Industry

Andrew Austin quits IGas as company cuts 25% of workforce

The chief executive and co-founder of IGas, Andrew Austin, is stepping down from the board, the company announced this morning. It also gave details of cuts of more than 25% to its workforce and consultants.

Yesterday the company announced it had completed the agreement which makes INEOS the operator in  four IGas licence areas in central Scotland and north west England.

Mr Austin, who has been with IGas for more than 10 years, was one of the first oil industry executives to use the phrase “social licence”. Under his leadership, the company saw protests, sometimes violent, outside its site at Barton Moss in Salford, There were also protection camps outside sites in Cheshire.

This morning, Mr Austin said IGas was “entering a new phase of execution, well-funded by its partners and with a stable production base.”

He will be replaced by the current chief financial officer, Stephen Bowler, who said he was excited about the opportunity.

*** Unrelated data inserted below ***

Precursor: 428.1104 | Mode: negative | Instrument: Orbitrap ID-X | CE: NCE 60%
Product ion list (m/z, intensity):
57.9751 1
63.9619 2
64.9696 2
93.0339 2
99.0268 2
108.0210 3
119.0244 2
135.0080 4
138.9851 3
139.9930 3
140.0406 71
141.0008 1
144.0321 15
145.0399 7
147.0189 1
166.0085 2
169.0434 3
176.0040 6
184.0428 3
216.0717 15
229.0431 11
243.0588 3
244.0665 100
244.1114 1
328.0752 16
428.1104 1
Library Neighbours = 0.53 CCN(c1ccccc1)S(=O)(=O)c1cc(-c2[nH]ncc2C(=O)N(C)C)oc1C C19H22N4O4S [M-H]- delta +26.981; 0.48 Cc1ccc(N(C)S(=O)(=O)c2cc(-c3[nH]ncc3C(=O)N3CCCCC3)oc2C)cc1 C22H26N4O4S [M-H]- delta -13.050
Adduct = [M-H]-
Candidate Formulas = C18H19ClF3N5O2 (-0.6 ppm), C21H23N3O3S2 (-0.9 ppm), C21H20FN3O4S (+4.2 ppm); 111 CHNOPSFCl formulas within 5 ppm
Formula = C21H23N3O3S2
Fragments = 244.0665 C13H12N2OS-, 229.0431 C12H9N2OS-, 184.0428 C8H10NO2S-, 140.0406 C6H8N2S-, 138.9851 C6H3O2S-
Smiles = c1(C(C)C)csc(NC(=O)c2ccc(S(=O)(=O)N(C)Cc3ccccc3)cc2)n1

In the past year the Gas share price has fallen from a high of more than 140p to a low in January of 19.5p. This morning it rose just over 1p to 30.81. On 24th April, Mr Austin owned nearly 11 million IGas shares, or 3.69% of the company.

In a separate statement, IGas said it had made the “difficult, but necessary, decision” to reduce the size of its workforce and the number of consultants employed. It said there would be a reduction in headcount of more than 25%.

Among the closures will be Dart’s office in Stirling. IGas took over Dart last year. The former chairman of Dart Energy, Rob Neale, will not joining the main board in what IGas described as a “cost reduction measure”.

IGas said at 31st March 2015, the company had cash of £19.0 million and net debt of £90.9 million.

Under the farm-out agreement with Ineos, IGas received £30 million in cash. INEOS will become the operator of PEDLs 133, 145 and 193 and EXL 273.

IGas also gave details of it plans for north-west England and the East Midlands. “This will include seismic acquisition, multi-well drilling, hydraulic fracturing; and early commercialisation”, it said. “In the North West, we continue to progress site identification and seismic acquisition. Planning is ongoing for the 3D seismic survey in the North Dee area with work expected to commence in the next few months.”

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